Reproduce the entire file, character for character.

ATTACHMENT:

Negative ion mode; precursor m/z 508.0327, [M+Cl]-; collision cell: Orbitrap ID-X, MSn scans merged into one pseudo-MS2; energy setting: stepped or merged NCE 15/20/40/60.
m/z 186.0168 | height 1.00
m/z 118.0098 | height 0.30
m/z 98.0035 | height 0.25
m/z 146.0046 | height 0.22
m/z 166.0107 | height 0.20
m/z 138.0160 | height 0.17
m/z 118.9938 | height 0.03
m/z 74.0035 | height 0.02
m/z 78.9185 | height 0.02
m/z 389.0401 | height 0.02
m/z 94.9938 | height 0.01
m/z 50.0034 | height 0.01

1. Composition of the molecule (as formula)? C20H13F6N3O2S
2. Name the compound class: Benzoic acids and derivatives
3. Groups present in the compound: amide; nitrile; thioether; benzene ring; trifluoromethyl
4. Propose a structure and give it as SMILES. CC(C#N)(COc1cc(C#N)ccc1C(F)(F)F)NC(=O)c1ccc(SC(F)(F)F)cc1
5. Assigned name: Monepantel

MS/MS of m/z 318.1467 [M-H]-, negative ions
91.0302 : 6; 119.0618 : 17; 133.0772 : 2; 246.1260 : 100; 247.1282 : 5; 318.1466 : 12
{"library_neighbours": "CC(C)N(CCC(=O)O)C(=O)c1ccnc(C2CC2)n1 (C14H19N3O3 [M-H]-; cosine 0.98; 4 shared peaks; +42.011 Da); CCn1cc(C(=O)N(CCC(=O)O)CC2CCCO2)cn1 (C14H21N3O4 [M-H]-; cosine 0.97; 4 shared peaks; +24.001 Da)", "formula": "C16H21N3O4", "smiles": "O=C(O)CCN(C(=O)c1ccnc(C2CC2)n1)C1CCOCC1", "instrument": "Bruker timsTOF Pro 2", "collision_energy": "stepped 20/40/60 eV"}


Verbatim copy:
Negative ion mode; precursor m/z 508.0327, [M+Cl]-; collision cell: Orbitrap ID-X, MSn scans merged into one pseudo-MS2; energy setting: stepped or merged NCE 15/20/40/60.
m/z 186.0168 | height 1.00
m/z 118.0098 | height 0.30
m/z 98.0035 | height 0.25
m/z 146.0046 | height 0.22
m/z 166.0107 | height 0.20
m/z 138.0160 | height 0.17
m/z 118.9938 | height 0.03
m/z 74.0035 | height 0.02
m/z 78.9185 | height 0.02
m/z 389.0401 | height 0.02
m/z 94.9938 | height 0.01
m/z 50.0034 | height 0.01

1. Composition of the molecule (as formula)? C20H13F6N3O2S
2. Name the compound class: Benzoic acids and derivatives
3. Groups present in the compound: amide; nitrile; thioether; benzene ring; trifluoromethyl
4. Propose a structure and give it as SMILES. CC(C#N)(COc1cc(C#N)ccc1C(F)(F)F)NC(=O)c1ccc(SC(F)(F)F)cc1
5. Assigned name: Monepantel

MS/MS of m/z 318.1467 [M-H]-, negative ions
91.0302 : 6; 119.0618 : 17; 133.0772 : 2; 246.1260 : 100; 247.1282 : 5; 318.1466 : 12
{"library_neighbours": "CC(C)N(CCC(=O)O)C(=O)c1ccnc(C2CC2)n1 (C14H19N3O3 [M-H]-; cosine 0.98; 4 shared peaks; +42.011 Da); CCn1cc(C(=O)N(CCC(=O)O)CC2CCCO2)cn1 (C14H21N3O4 [M-H]-; cosine 0.97; 4 shared peaks; +24.001 Da)", "formula": "C16H21N3O4", "smiles": "O=C(O)CCN(C(=O)c1ccnc(C2CC2)n1)C1CCOCC1", "instrument": "Bruker timsTOF Pro 2", "collision_energy": "stepped 20/40/60 eV"}